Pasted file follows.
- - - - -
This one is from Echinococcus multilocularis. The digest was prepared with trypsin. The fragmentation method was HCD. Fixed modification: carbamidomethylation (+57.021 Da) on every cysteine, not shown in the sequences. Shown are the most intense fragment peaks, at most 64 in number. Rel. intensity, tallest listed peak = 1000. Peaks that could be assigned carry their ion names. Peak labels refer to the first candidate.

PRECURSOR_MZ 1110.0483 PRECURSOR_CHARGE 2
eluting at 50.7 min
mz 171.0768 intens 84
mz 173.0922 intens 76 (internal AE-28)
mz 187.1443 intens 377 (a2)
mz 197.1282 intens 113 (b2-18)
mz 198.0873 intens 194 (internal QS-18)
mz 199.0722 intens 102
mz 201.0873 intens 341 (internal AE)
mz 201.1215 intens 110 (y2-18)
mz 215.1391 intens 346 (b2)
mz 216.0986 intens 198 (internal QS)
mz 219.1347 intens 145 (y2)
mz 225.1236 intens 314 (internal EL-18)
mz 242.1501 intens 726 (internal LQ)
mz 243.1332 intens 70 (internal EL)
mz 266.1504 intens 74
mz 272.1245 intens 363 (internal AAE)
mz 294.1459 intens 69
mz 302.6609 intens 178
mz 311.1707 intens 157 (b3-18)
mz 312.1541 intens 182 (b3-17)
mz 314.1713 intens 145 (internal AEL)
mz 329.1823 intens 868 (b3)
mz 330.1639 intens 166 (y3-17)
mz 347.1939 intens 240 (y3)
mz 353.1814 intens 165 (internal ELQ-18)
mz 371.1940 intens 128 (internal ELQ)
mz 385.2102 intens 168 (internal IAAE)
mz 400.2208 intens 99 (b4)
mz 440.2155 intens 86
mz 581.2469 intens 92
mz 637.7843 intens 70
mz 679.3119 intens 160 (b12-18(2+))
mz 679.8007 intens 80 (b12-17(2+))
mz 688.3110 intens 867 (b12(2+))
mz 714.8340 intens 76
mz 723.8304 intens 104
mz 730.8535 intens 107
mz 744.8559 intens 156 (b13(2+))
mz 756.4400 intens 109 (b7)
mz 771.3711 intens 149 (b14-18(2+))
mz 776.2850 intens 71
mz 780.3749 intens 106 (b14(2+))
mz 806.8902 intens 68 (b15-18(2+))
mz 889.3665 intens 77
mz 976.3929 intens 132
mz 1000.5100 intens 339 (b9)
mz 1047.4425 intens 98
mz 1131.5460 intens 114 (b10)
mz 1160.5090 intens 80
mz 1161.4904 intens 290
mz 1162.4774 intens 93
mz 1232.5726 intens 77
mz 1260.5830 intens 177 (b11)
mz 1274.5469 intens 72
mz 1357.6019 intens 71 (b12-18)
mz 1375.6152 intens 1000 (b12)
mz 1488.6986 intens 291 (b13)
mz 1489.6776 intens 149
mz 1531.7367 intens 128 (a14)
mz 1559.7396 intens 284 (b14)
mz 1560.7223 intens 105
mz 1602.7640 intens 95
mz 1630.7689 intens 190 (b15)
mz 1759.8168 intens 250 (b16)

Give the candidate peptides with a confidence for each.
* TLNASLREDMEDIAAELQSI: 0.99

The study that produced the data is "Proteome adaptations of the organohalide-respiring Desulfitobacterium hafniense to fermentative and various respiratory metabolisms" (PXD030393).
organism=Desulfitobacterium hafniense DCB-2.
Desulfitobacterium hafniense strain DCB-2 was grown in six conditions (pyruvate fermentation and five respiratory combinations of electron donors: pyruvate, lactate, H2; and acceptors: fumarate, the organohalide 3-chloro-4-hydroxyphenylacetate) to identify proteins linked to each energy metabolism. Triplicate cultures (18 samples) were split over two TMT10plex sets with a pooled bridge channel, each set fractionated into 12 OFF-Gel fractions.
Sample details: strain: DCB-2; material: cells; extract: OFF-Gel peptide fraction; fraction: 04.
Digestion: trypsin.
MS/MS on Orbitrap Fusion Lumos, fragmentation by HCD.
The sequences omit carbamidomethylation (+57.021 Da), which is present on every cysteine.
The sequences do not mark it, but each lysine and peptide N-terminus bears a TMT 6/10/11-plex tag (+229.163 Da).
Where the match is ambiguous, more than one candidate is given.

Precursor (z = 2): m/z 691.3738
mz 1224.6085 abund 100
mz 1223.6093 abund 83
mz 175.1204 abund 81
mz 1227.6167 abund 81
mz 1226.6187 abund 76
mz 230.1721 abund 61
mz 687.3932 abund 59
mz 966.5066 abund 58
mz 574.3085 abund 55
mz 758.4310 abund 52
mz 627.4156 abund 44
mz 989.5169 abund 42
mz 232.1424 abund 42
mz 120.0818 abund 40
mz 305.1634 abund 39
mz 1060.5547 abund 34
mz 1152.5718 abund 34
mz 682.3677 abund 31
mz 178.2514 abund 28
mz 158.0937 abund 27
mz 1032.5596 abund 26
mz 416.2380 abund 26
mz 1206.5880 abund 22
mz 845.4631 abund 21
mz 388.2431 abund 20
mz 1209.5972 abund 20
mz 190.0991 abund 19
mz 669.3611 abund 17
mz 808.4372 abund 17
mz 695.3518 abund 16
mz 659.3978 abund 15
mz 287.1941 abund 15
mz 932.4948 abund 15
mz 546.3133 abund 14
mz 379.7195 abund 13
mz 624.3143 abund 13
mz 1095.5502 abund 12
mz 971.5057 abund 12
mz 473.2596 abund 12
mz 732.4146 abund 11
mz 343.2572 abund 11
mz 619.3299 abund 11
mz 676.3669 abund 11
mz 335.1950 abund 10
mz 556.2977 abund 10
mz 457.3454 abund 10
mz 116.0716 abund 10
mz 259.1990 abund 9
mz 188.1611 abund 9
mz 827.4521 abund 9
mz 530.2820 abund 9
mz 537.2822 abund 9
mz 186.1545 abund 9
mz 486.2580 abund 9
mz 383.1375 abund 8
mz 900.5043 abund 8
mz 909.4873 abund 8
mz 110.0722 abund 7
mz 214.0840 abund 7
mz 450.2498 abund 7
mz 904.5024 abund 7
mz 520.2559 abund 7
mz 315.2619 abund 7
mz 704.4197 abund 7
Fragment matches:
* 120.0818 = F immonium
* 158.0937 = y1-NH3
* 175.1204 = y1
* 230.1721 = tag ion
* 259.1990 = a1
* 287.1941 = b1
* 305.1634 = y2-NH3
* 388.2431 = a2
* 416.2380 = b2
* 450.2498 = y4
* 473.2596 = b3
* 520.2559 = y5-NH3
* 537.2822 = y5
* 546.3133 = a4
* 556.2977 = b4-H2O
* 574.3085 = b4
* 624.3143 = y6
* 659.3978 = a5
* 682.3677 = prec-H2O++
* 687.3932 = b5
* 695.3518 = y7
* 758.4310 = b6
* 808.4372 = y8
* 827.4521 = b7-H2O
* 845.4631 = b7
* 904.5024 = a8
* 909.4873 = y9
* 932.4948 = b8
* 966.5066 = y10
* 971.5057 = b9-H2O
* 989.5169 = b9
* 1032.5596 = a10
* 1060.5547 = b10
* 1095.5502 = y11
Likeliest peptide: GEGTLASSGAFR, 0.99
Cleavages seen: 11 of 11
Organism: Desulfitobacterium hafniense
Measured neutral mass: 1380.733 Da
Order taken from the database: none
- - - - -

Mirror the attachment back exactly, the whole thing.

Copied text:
This one is from Echinococcus multilocularis. The digest was prepared with trypsin. The fragmentation method was HCD. Fixed modification: carbamidomethylation (+57.021 Da) on every cysteine, not shown in the sequences. Shown are the most intense fragment peaks, at most 64 in number. Rel. intensity, tallest listed peak = 1000. Peaks that could be assigned carry their ion names. Peak labels refer to the first candidate.

PRECURSOR_MZ 1110.0483 PRECURSOR_CHARGE 2
eluting at 50.7 min
mz 171.0768 intens 84
mz 173.0922 intens 76 (internal AE-28)
mz 187.1443 intens 377 (a2)
mz 197.1282 intens 113 (b2-18)
mz 198.0873 intens 194 (internal QS-18)
mz 199.0722 intens 102
mz 201.0873 intens 341 (internal AE)
mz 201.1215 intens 110 (y2-18)
mz 215.1391 intens 346 (b2)
mz 216.0986 intens 198 (internal QS)
mz 219.1347 intens 145 (y2)
mz 225.1236 intens 314 (internal EL-18)
mz 242.1501 intens 726 (internal LQ)
mz 243.1332 intens 70 (internal EL)
mz 266.1504 intens 74
mz 272.1245 intens 363 (internal AAE)
mz 294.1459 intens 69
mz 302.6609 intens 178
mz 311.1707 intens 157 (b3-18)
mz 312.1541 intens 182 (b3-17)
mz 314.1713 intens 145 (internal AEL)
mz 329.1823 intens 868 (b3)
mz 330.1639 intens 166 (y3-17)
mz 347.1939 intens 240 (y3)
mz 353.1814 intens 165 (internal ELQ-18)
mz 371.1940 intens 128 (internal ELQ)
mz 385.2102 intens 168 (internal IAAE)
mz 400.2208 intens 99 (b4)
mz 440.2155 intens 86
mz 581.2469 intens 92
mz 637.7843 intens 70
mz 679.3119 intens 160 (b12-18(2+))
mz 679.8007 intens 80 (b12-17(2+))
mz 688.3110 intens 867 (b12(2+))
mz 714.8340 intens 76
mz 723.8304 intens 104
mz 730.8535 intens 107
mz 744.8559 intens 156 (b13(2+))
mz 756.4400 intens 109 (b7)
mz 771.3711 intens 149 (b14-18(2+))
mz 776.2850 intens 71
mz 780.3749 intens 106 (b14(2+))
mz 806.8902 intens 68 (b15-18(2+))
mz 889.3665 intens 77
mz 976.3929 intens 132
mz 1000.5100 intens 339 (b9)
mz 1047.4425 intens 98
mz 1131.5460 intens 114 (b10)
mz 1160.5090 intens 80
mz 1161.4904 intens 290
mz 1162.4774 intens 93
mz 1232.5726 intens 77
mz 1260.5830 intens 177 (b11)
mz 1274.5469 intens 72
mz 1357.6019 intens 71 (b12-18)
mz 1375.6152 intens 1000 (b12)
mz 1488.6986 intens 291 (b13)
mz 1489.6776 intens 149
mz 1531.7367 intens 128 (a14)
mz 1559.7396 intens 284 (b14)
mz 1560.7223 intens 105
mz 1602.7640 intens 95
mz 1630.7689 intens 190 (b15)
mz 1759.8168 intens 250 (b16)

Give the candidate peptides with a confidence for each.
* TLNASLREDMEDIAAELQSI: 0.99

The study that produced the data is "Proteome adaptations of the organohalide-respiring Desulfitobacterium hafniense to fermentative and various respiratory metabolisms" (PXD030393).
organism=Desulfitobacterium hafniense DCB-2.
Desulfitobacterium hafniense strain DCB-2 was grown in six conditions (pyruvate fermentation and five respiratory combinations of electron donors: pyruvate, lactate, H2; and acceptors: fumarate, the organohalide 3-chloro-4-hydroxyphenylacetate) to identify proteins linked to each energy metabolism. Triplicate cultures (18 samples) were split over two TMT10plex sets with a pooled bridge channel, each set fractionated into 12 OFF-Gel fractions.
Sample details: strain: DCB-2; material: cells; extract: OFF-Gel peptide fraction; fraction: 04.
Digestion: trypsin.
MS/MS on Orbitrap Fusion Lumos, fragmentation by HCD.
The sequences omit carbamidomethylation (+57.021 Da), which is present on every cysteine.
The sequences do not mark it, but each lysine and peptide N-terminus bears a TMT 6/10/11-plex tag (+229.163 Da).
Where the match is ambiguous, more than one candidate is given.

Precursor (z = 2): m/z 691.3738
mz 1224.6085 abund 100
mz 1223.6093 abund 83
mz 175.1204 abund 81
mz 1227.6167 abund 81
mz 1226.6187 abund 76
mz 230.1721 abund 61
mz 687.3932 abund 59
mz 966.5066 abund 58
mz 574.3085 abund 55
mz 758.4310 abund 52
mz 627.4156 abund 44
mz 989.5169 abund 42
mz 232.1424 abund 42
mz 120.0818 abund 40
mz 305.1634 abund 39
mz 1060.5547 abund 34
mz 1152.5718 abund 34
mz 682.3677 abund 31
mz 178.2514 abund 28
mz 158.0937 abund 27
mz 1032.5596 abund 26
mz 416.2380 abund 26
mz 1206.5880 abund 22
mz 845.4631 abund 21
mz 388.2431 abund 20
mz 1209.5972 abund 20
mz 190.0991 abund 19
mz 669.3611 abund 17
mz 808.4372 abund 17
mz 695.3518 abund 16
mz 659.3978 abund 15
mz 287.1941 abund 15
mz 932.4948 abund 15
mz 546.3133 abund 14
mz 379.7195 abund 13
mz 624.3143 abund 13
mz 1095.5502 abund 12
mz 971.5057 abund 12
mz 473.2596 abund 12
mz 732.4146 abund 11
mz 343.2572 abund 11
mz 619.3299 abund 11
mz 676.3669 abund 11
mz 335.1950 abund 10
mz 556.2977 abund 10
mz 457.3454 abund 10
mz 116.0716 abund 10
mz 259.1990 abund 9
mz 188.1611 abund 9
mz 827.4521 abund 9
mz 530.2820 abund 9
mz 537.2822 abund 9
mz 186.1545 abund 9
mz 486.2580 abund 9
mz 383.1375 abund 8
mz 900.5043 abund 8
mz 909.4873 abund 8
mz 110.0722 abund 7
mz 214.0840 abund 7
mz 450.2498 abund 7
mz 904.5024 abund 7
mz 520.2559 abund 7
mz 315.2619 abund 7
mz 704.4197 abund 7
Fragment matches:
* 120.0818 = F immonium
* 158.0937 = y1-NH3
* 175.1204 = y1
* 230.1721 = tag ion
* 259.1990 = a1
* 287.1941 = b1
* 305.1634 = y2-NH3
* 388.2431 = a2
* 416.2380 = b2
* 450.2498 = y4
* 473.2596 = b3
* 520.2559 = y5-NH3
* 537.2822 = y5
* 546.3133 = a4
* 556.2977 = b4-H2O
* 574.3085 = b4
* 624.3143 = y6
* 659.3978 = a5
* 682.3677 = prec-H2O++
* 687.3932 = b5
* 695.3518 = y7
* 758.4310 = b6
* 808.4372 = y8
* 827.4521 = b7-H2O
* 845.4631 = b7
* 904.5024 = a8
* 909.4873 = y9
* 932.4948 = b8
* 966.5066 = y10
* 971.5057 = b9-H2O
* 989.5169 = b9
* 1032.5596 = a10
* 1060.5547 = b10
* 1095.5502 = y11
Likeliest peptide: GEGTLASSGAFR, 0.99
Cleavages seen: 11 of 11
Organism: Desulfitobacterium hafniense
Measured neutral mass: 1380.733 Da
Order taken from the database: none